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Studies of Sources from the Reichstag Fire - who was responsible?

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A Collection of Studies on Sources about the Reichstag Fire I am going to look at both sources A and B, to see to what extent B supports A. Shortly after the Second World War, Rudolf Diels, the head of the political police, wrote Source A and Source B is a quote from Marinus Van der Lubbe's confession. He confessed that he alone started the Reichstag Fire, 'I can only repeat that I set fire to the Reichstag all by myself,' (Van der Lubbe, 1933) and he was not part of a Communist plot, contrary to some of the views of Diels and others mentioned in Source A. Even though Diels' points do not always agree with Van der Lubbe's, Diels contemplated the thought of him acting alone. An example is when Diels states in Source A 'The voluntary confessions of Van der Lubbe made me believe he acted alone,' which is in strong agreement with Van der Lubbe's viewpoint of him not being part of any plot. Also when Diels says he 'reported that after questioning Van der Lubbe he thought he was a madman', this is saying he did it alone as it would be unlikely that there would be a whole group of mad people and he only did it because he was mad; not because he was part of a plot. This does show some agreement with Van der Lubbe The way Van der Lubbe may have done it might have also led Diels to believe he acted alone. Diels said that Van der Lubbe 'could have easily set fire to the old furniture, the heavy curtains, and the bone dry wooden panels" which could be 'easily' accomplished alone. As Van der Lubbe was so 'busy' starting 'several dozen fires' with his burning shirt, Diels must have thought he had no help otherwise other people would be helping and he would not be so busy. ...read more.


I am going to look at sources F, G and H to see whether F and H prove that Goering was telling lies in his trial in Nuremburg. Source F is part of the evidence from General Franz Halder's trial, G, from Goering's trial, and H is an extract from a book published by the Communists about the 'confession' of Karl Ernst, a leader of the SA in 1934. Both sources F and H agree with each other in saying Goering started the fire, contrary to Source G which says he did not. I will be using this and evaluating the sources for reliability to see if F and H prove that G is lying. Source F, which was evidence from Halder's trial in 1946, may be unreliable because of who and when he gave it. As a Nazi on trial, Halder would have tried to blame someone else to avoid punishment from the allies he was being tried against. And since he had nothing to lose, as he was already in trouble, it would not matter if he lied because he would most likely get punished severely if he did confess it was him. Therefore he had a much stronger motivation to lie thus making this a less reliable source. Halder gave this evidence in order to prove his innocence to the allies at Nuremburg, so he would not get punished, but this means he could lie or exaggerate. Halder states that 'Goering broke into the conversation and shouted: The only one who really knows about the Reichstag building is I, for I set fire to it.' so he is blaming Goering. Since the Nazis had lost the war, Halder was trying to get out of the blame so could lie easily because the Nazis had split and could do nothing to him if he accused one of them. Goering may have seemed like a realistic person to accuse to Halder since he used the fire to blame the Communists possibly making this unreliable. ...read more.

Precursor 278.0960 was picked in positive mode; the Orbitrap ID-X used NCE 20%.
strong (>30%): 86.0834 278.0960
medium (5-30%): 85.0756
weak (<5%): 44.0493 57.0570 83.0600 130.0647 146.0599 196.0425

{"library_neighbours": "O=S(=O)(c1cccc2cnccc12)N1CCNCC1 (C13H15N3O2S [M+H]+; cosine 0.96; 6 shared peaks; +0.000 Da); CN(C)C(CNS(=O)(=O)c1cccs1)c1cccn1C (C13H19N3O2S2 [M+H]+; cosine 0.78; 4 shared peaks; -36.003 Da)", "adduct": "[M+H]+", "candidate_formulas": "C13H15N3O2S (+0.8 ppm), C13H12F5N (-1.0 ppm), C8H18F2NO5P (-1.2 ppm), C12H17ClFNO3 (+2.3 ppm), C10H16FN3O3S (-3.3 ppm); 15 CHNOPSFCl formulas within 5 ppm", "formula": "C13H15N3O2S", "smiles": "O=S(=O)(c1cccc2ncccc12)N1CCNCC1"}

His statement may not be completely reliable because, like Source F, his main aim is to prove his innocence and he would be punished most likely if he didn't lie, so his motive would be much stronger so this does make you think that the Nazis may have started it so it slightly supports the interpretation. Some sources imply that the Nazis gained from the fire. Source J shows that the Nazis gained power from it: 'This provided legal warrant for the Gestapo to imprison without trial'. As the Nazis did gain from this, it makes you think that perhaps they started the fire so they would get these gains. This was written by a historian long after the Reichstag so may be altered and therefore not as reliable as it could be. Source K is a picture of Hitler and Hindenburg in very leadership poses which also shows that the Nazis would have gained power and Hitler, dictatorship. 'This is a heaven sent opportunity my lad. If you can't be a dictator now, you never will be', which shows that the Reichstag fire was a chance for him to become a powerful leader so there would be more motive for the Nazis to start it themselves. However, this is a British cartoon trying to be funny and persuasive which is anti-Nazi so would probably be bending the truth to make people believe the same thing so not as reliable. In conclusion, I think that the interpretation that is supported most by the sources is that the Reichstag fire was started by the Nazis. As most sources do suggest that it was, and how they would have gained from it, makes me think that they did do it purposely in order to gain power and used the Communist plot idea to cover it up, which is where the Communist accusation came from. Even though a lot of sources that do agree with this interpretation are not completely reliable, I still think this as the evidence of first-hand accounts outweighs this. ...read more.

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